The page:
By Sean Whooley
Capital News Service
ANNAPOLIS, Maryland — A bill that would expand Maryland’s medical cannabis industry to include more minority ownership, after more than a month in legislative limbo, is moving again in the General Assembly, with amendments.
A House panel on Tuesday approved amendments to a bill sponsored by Del. Cheryl Glenn (D-Baltimore) that would include more funding for the state’s medical cannabis commission, and update the number of members, among other changes.
The subcommittee on Tuesday voted 6-2 to advance the legislation with amendments. It is expected to go to a vote in the House Health & Government Operations Committee on Friday.
Subcommittee chair Samuel Rosenberg (D-Baltimore) made clear discussion about the legislation would continue.
“This is not the last time in this 90-day session that we will be dealing with this issue and this legislation,” Rosenberg said.
The Maryland Department of Transportation’s Office of Minority Business Resources Information last year conducted an analysis of business disparities in the state.
The analysis concluded minority and female entrepreneurs “earn substantially and significantly less than their nonminority male counterparts in the State of Maryland market area.” The analysis said its findings are relevant to the medical cannabis market as well.
House Bill 2, cross-filed with Senate Bill 1, encourages medical cannabis industry participation by minority, women and small-business owners. It establishes a 20-license cap for cannabis growers up from 15.
The legislation also institutes a “compassionate use” special fund to provide free or discounted medical cannabis to specified individuals.
The amendments voted on by the subcommittee included a requirement of an additional $1.8 million appropriation, given to the commission by the governor, for fiscal years 2019 and 2020. The commission’s funding reached $2.54 million last year, $3.84 million for fiscal year 2018 and is slated for $4.26 million in fiscal year 2019, according to the Maryland Department of Budget and Management.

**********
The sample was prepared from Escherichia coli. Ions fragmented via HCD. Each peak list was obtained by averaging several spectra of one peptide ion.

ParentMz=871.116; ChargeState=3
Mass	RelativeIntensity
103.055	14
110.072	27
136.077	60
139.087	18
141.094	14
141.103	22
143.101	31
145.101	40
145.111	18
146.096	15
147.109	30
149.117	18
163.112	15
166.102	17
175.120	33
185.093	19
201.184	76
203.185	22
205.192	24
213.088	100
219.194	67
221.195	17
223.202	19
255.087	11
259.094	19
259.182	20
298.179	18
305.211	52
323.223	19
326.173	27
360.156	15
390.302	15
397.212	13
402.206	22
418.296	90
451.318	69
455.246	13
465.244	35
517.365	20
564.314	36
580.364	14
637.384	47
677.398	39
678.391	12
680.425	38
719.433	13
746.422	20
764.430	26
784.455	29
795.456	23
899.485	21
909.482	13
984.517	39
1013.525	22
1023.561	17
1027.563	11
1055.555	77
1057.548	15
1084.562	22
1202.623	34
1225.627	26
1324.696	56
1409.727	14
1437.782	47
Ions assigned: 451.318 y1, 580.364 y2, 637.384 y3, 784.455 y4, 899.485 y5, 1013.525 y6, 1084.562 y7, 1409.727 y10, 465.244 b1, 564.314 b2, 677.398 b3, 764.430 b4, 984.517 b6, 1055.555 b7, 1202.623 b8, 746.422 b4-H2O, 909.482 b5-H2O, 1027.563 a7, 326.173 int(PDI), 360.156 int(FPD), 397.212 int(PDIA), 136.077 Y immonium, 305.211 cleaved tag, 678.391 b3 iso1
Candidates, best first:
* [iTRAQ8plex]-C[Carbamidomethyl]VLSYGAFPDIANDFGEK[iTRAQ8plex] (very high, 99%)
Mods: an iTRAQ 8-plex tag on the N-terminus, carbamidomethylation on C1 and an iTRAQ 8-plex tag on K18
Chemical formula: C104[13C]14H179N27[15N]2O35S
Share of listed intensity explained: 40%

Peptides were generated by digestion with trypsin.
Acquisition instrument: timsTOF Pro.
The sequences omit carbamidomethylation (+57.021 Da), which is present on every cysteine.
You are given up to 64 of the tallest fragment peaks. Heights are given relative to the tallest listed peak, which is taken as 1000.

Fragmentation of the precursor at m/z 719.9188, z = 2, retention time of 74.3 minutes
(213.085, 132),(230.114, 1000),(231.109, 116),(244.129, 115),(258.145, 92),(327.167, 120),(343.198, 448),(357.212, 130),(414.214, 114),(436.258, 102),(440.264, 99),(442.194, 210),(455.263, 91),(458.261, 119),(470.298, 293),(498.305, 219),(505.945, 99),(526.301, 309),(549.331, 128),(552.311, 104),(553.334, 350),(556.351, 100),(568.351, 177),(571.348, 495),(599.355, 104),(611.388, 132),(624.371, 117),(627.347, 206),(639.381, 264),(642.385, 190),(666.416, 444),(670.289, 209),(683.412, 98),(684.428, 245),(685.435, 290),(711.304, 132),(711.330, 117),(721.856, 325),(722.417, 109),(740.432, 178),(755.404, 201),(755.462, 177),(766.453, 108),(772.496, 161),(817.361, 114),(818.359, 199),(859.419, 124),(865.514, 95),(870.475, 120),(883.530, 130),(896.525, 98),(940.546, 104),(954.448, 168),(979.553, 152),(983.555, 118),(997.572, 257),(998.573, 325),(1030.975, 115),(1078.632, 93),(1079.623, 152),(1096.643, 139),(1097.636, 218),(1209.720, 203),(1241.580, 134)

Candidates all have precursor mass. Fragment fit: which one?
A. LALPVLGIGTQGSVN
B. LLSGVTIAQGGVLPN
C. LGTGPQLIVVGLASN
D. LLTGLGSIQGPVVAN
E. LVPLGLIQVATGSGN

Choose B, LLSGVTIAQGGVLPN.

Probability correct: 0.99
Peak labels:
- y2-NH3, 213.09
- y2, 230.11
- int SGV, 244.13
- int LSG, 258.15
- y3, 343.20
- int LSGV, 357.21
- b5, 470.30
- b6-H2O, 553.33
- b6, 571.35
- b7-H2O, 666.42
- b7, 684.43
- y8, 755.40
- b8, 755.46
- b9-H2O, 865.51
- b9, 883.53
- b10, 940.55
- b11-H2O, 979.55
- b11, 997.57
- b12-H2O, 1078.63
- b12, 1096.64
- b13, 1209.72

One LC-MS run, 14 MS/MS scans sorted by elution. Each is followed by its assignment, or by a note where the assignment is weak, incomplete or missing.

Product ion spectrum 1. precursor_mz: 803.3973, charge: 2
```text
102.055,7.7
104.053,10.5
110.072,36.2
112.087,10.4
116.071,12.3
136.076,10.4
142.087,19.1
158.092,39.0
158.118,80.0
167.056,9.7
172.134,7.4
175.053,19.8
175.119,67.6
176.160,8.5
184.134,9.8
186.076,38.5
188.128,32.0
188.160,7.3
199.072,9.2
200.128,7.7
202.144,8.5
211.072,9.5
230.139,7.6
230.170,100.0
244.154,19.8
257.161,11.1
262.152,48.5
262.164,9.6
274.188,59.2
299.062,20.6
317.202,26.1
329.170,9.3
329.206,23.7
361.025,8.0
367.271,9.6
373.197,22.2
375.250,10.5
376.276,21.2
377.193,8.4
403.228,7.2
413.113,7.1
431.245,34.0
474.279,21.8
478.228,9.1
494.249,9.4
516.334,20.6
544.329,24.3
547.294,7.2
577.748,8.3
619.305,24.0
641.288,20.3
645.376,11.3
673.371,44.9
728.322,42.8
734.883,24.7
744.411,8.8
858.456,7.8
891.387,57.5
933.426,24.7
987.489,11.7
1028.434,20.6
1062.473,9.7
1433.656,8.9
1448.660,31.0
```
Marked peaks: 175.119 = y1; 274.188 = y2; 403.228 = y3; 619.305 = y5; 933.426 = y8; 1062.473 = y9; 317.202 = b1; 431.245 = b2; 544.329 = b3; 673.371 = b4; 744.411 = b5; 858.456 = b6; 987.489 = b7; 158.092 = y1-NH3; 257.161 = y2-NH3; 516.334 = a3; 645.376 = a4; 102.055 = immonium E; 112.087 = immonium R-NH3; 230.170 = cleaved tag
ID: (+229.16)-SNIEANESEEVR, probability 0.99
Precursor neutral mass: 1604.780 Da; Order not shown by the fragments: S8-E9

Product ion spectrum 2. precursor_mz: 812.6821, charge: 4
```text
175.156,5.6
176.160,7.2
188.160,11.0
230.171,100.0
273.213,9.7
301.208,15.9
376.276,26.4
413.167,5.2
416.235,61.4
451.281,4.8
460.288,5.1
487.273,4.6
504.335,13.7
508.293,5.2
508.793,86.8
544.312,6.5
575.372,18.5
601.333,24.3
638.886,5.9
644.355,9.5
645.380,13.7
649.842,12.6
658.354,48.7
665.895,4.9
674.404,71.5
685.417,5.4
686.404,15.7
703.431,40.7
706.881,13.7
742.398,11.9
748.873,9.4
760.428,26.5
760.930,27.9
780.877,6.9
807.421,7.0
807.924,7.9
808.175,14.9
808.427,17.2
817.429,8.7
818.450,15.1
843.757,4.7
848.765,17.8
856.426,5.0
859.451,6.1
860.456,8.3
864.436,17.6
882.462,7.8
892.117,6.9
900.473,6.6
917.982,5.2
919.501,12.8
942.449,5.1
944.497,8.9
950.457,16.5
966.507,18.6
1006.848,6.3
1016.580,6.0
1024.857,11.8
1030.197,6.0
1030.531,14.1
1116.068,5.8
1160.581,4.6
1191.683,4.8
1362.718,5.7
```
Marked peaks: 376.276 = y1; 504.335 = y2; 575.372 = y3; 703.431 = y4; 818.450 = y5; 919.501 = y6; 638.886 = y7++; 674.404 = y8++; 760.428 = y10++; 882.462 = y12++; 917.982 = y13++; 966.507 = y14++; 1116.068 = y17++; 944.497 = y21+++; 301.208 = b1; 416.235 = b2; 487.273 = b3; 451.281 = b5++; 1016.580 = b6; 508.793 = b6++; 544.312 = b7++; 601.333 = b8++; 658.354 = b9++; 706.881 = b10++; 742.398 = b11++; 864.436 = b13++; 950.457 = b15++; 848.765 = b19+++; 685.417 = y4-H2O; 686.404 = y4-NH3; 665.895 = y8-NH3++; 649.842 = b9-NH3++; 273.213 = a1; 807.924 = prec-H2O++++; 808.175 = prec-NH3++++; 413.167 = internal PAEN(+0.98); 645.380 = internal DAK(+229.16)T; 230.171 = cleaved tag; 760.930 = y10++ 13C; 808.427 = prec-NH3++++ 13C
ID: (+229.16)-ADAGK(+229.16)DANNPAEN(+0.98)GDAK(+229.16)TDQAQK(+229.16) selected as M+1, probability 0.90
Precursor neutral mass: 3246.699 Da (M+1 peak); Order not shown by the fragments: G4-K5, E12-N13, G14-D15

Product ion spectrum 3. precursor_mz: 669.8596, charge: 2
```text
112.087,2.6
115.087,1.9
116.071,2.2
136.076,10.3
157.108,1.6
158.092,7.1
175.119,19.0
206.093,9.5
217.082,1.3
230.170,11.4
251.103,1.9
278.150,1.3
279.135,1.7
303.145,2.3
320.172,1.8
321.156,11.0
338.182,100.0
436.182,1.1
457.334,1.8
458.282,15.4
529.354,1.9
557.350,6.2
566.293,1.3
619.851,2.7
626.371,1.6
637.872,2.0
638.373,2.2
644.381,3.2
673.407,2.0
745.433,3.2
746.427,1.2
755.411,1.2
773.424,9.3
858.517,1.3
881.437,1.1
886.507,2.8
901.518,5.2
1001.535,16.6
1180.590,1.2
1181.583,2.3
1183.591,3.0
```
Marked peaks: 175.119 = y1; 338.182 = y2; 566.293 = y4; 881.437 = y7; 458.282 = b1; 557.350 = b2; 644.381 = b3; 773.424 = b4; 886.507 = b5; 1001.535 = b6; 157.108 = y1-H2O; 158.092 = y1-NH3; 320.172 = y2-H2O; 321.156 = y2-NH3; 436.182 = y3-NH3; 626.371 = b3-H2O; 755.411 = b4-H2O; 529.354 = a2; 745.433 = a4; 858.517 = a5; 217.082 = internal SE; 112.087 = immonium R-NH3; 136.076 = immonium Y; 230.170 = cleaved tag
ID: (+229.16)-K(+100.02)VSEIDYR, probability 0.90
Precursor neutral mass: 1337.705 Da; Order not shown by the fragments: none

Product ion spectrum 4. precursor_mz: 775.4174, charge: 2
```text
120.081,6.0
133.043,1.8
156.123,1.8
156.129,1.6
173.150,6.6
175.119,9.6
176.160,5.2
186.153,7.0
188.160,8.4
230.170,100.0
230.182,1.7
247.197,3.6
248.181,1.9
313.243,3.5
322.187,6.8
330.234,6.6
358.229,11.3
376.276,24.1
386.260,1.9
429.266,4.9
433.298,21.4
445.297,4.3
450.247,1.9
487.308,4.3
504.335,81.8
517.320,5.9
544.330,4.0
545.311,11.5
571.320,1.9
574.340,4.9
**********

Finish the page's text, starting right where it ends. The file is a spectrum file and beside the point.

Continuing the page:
Present at Tuesday’s meeting, Glenn nodded along as Del. Joseline Peña-Melnyk (D-Anne Arundel and Prince George’s counties), explained the commission’s need for additional funding.
Other amendments included changing the cap of cannabis processor licenses from 20 to 25, extending initial dispensary licenses from four to six years and renewal from every two years to every four. Cutting the commission from 16 members to 13 was also approved, among many other amendments.
On Jan. 10, the first day of the session, members of the Maryland Legislative Black Caucus proclaimed the bill would be on the governor’s desk by the end of the month.
However, the subcommittee meeting on Tuesday stands as the first time the bill entered the public eye since a hearing before the full committee in mid-January.
At the hearing before the House Health and Government Operations Committee on Jan. 15. Committee Chair Del. Shane Pendergrass (D-Howard County) warned the number of testimonies would likely push the hearing for the lone bill beyond two hours long, which it did.
Glenn is the sponsor of the House bill and the daughter of Natalie M. LaPrade, after whom the commission for medical cannabis supporting this bill is named.
In 2017, Glenn’s bill failed in the final moments of the legislative session. She’s made it a personal objective to make sure it gets passed in 2018.
“This was a priority for the Legislative Black Caucus last session,” Glenn said in her testimony on Jan. 15. “It certainly is a priority for us this session.”
At the same hearing, Attorney General Brian Frosh submitted written testimony stating that “HB 2 not only passes constitutional muster, but also expands opportunities for small, minority and women business owners to participate in the State’s medical cannabis industry.”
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